As Nigeria enters its final phase of easing lockdowns, there are concerns from experts about the high threat of increased community infection, and the risk it poses to our stretched healthcare capacity. On June 19, Nigeria recorded 745 cases, the highest number of daily cases confirmed so far, but as examples from other countries show, this is far from our infection peak. The risk of community infection is higher than it has ever been. Public health precautions were stricter when Nigeria had less than 200 cases, compared to current level of enforcement now that it has above 21,000 cases from 120,108 samples tested as of June 23.
For community infection to remain low, societies must undergo sharp behavioral changes to maintain preventive measures. The enforcement of lockdowns helped maintain this behavioral change; however, due to the social and economic impact of the lockdown, movement has resumed, albeit with social distancing and other preventive guidelines. Nonetheless, it is no surprise that the initial safety precautions individuals observed have been reversed, as most Nigerians believe that the threat of infection is no longer present since the government has eased movement. However, constant public education support has been provided through community activations from social organisations and individuals to complement ongoing efforts of the government.
The case studies below show how Brazil and India have taken similar strategies to Nigeria’s and failed at curbing the spread of COVID-19. However, Morocco which has maintained strict public health measures, exemplifies how proper planning and utilising local tools for financial inclusion can reduce pressures to ease lockdowns and curb the spread of the disease.
India – 6.95 million samples tested, as of June 23
India’s early response to the pandemic was somewhat exemplary due to strategies like using a publicly funded mobile application for COVID-19 tracking and management. However, while a majority of households have received relief materials from the government, most breadwinners in these households have lost their income or jobs due to the pandemic. With worries about the economic and social impact of the pandemic, India forced a reopening of its economy to soften the risks of hunger and unemployment.
As the lockdown was eased, India experienced a sharp increase in infection rates, putting extreme pressure on the country’s healthcare, especially in low-income areas without proper healthcare and accurate reporting. India recorded its highest daily infection of 15,968 cases, and experts are worried that like other countries, this number does not reflect the true infection rates as some people may be asymptomatic, coupled with its limited testing capacity.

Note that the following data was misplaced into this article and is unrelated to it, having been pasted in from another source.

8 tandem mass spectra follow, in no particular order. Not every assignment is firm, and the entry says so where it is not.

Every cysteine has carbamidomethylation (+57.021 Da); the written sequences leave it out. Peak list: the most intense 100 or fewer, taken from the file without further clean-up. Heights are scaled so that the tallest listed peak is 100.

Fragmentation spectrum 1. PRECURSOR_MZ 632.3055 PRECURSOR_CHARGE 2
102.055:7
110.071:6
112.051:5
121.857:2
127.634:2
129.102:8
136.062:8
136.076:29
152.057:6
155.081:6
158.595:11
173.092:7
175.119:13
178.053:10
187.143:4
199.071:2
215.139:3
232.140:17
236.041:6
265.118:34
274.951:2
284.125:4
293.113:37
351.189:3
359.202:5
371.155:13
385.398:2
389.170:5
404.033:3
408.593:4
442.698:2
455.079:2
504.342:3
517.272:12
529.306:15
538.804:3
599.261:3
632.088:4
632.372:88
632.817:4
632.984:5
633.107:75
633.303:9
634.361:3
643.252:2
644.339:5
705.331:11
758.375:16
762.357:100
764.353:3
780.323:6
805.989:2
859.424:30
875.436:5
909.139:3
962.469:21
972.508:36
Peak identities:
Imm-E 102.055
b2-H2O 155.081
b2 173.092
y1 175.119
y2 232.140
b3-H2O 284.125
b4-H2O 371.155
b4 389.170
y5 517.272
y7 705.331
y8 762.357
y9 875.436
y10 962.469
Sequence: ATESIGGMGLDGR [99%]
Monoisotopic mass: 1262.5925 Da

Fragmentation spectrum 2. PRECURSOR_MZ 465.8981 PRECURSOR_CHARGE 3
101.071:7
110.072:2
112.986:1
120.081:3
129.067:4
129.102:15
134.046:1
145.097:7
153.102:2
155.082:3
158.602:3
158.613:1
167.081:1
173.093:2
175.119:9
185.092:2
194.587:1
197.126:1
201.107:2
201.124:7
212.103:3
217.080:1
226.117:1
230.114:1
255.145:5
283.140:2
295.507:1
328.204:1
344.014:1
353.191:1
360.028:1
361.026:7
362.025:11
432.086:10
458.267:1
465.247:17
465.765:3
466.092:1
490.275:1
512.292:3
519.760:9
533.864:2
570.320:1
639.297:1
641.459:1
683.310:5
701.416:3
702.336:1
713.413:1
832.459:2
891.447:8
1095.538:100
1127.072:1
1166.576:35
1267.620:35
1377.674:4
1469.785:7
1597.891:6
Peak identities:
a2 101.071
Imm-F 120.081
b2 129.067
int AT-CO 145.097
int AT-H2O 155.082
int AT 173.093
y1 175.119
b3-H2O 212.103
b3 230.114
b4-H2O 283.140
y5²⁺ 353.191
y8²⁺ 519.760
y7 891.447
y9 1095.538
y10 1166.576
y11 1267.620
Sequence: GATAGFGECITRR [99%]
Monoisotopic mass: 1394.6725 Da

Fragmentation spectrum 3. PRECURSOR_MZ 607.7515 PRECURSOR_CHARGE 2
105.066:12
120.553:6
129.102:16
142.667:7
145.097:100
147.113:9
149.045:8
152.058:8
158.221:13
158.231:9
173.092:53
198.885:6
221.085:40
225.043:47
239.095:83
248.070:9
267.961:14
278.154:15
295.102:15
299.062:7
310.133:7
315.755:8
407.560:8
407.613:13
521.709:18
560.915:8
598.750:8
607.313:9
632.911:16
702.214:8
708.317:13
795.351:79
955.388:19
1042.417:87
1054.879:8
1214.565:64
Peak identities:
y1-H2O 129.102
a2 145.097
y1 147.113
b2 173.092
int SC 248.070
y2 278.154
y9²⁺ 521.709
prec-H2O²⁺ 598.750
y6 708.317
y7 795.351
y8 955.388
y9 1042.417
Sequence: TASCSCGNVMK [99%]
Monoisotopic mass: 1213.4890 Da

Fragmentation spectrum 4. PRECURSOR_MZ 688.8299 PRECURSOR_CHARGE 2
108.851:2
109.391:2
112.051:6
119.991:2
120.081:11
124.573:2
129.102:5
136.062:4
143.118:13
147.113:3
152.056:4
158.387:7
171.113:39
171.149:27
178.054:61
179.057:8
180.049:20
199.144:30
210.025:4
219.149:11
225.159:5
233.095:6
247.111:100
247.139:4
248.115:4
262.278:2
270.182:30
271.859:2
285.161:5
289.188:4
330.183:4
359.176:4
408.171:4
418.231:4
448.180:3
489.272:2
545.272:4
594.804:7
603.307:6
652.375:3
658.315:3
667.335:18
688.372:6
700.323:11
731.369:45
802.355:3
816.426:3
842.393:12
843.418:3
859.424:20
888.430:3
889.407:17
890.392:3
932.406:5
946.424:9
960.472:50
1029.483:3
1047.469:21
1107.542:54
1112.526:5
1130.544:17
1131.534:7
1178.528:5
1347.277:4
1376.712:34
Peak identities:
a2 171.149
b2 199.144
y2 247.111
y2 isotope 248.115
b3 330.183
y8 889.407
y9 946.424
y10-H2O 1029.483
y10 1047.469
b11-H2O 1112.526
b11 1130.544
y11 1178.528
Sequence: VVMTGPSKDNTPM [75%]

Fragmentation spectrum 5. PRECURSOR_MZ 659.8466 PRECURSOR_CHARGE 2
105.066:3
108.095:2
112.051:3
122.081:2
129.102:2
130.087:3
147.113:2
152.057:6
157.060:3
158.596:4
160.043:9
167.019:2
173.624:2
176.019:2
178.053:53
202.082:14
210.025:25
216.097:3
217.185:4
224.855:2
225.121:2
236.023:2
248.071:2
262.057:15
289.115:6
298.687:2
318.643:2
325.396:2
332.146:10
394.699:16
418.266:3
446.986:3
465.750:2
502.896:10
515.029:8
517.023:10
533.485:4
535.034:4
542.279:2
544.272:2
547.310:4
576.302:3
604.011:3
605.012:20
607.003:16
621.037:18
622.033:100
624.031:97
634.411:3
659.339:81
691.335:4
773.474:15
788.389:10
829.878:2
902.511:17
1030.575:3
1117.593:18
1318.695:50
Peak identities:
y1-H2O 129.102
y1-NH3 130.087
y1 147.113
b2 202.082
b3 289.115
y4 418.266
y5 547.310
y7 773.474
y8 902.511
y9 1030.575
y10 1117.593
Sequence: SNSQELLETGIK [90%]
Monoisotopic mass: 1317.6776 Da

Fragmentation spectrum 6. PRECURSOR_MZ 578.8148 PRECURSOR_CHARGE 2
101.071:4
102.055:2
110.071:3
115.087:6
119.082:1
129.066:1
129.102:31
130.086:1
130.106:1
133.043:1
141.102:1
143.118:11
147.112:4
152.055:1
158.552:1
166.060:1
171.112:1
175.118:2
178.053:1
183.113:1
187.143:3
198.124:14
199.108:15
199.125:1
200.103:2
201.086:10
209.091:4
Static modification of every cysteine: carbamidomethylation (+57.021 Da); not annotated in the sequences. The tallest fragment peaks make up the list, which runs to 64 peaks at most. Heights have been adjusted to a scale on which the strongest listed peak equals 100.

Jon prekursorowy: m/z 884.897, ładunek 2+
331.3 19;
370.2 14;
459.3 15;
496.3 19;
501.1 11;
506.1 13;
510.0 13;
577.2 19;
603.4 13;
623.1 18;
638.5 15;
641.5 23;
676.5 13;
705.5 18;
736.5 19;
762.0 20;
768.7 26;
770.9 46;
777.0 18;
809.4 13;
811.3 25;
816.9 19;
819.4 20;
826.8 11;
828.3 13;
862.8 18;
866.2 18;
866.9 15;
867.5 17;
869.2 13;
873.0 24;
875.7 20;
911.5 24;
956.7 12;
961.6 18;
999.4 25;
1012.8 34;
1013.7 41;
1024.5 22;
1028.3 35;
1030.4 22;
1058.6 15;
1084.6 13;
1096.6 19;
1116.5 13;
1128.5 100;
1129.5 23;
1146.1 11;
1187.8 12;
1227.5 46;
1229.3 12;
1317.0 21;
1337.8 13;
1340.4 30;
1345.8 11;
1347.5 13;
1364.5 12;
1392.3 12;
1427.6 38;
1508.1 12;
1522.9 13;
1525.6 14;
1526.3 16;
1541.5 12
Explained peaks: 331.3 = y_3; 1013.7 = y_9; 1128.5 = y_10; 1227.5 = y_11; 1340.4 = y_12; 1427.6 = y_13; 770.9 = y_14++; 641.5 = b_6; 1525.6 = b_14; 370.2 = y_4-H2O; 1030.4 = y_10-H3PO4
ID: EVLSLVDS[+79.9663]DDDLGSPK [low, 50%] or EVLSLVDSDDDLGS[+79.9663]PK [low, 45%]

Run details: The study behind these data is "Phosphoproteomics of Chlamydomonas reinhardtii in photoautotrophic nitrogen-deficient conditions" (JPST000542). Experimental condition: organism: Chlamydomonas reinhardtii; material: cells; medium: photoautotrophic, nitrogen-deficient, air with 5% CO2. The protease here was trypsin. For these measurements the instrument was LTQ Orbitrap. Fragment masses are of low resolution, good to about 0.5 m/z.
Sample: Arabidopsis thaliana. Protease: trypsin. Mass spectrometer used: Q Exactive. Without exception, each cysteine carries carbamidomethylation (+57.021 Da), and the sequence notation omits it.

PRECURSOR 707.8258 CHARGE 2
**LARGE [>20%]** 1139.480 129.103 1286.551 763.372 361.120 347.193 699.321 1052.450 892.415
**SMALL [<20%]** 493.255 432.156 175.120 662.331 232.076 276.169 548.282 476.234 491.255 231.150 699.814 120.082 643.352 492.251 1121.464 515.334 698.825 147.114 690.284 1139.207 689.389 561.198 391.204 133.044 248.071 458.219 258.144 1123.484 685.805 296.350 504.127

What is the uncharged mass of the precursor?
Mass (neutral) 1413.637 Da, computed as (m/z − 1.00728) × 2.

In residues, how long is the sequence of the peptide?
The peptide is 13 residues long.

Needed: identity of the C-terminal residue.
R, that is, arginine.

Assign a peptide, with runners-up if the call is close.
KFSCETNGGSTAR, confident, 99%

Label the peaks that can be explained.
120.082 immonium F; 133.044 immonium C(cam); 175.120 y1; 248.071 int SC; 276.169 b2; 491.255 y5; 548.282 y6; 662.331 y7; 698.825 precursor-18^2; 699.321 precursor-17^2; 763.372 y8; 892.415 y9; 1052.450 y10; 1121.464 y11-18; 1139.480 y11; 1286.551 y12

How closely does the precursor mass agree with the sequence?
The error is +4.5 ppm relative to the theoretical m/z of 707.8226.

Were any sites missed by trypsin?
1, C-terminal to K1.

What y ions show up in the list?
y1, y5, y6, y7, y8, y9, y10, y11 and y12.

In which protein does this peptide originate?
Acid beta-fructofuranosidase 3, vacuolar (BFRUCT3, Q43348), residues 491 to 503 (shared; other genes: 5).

Brazil – 643,766 samples tested, as of June 5
The Brazil government’s early and current response to the pandemic has been widely criticised, especially since its President, Jair Bolsonaro, constantly downplayed the severity of the pandemic by urging citizens to go on about business as usual. However, the numbers suggest otherwise. Brazil has the second-highest COVID-19 fatalities globally and recorded over 54,000 new infection cases in a single day. The few provinces that refuted the President’s leadership and enforced lockdowns are also beginning to ease lockdowns and reopen due to economic pressures, although as many fear, the worst is yet to come.
Morocco – 596,695 samples tested, as of June 22
Unlike the examples above, Morocco maintained its lockdown since the first few cases were recorded, and the country is set to observe four consecutive months of a total lockdown. To ease the social impact of the lockdown, the government has used an e-wallet platform to transfer money to citizens in low-income communities. This cash handout and other disaster relief programs have been funded by a $1 billion fund set up by the King of Morocco, Mohammed VI. The public communication in Morocco has also maintained the narrative of an ever-increasing risk of infections with time, and the need for more precaution.
With Morocco’s lockdown still in place, managing and curbing the spread of the virus has been easier than in other countries, and today, circa 79 percent of the country’s 10,693 COVID-19 patients have recovered. Morocco has now reduced daily infection numbers from circa 700 to circa 100 daily cases.
What this means for Nigeria?
While Nigeria’s population and other factors make it difficult to drive a direct comparison to Morocco, there is a lesson on maximising the opportunity for mobile money as a tool for financial inclusion. Morocco also sets an example for the need to find contextual solutions that consider the different factors that can hinder the success of certain strategies. For Nigeria, an increase in awareness campaign is necessary to cement the public awareness progress achieved over the past months, as well as reach more remote and vulnerable communities.
The risk communication campaign in cities that are reopening must strongly communicate that although individuals can move, the risk of getting infected is even higher than before. If the narrative from authorities does not clearly show that infection risks are higher than ever, individuals will reduce their adherence to preventive guidelines. We must also ensure that social distancing opportunities are maximised in public spaces. For example, using physical distancing tools like two-meter markers at in-person business centres and transparent barricades in clustered spaces to reduce transmission.
Finally, while there have been some gaps in government responses, community activations from social, private, and religious organisations, as well as individuals, have played a vital role supporting ongoing efforts, not just in Nigeria, but in the countries discussed above – a reminder on the importance of tri-sectorial responses for inclusive impact.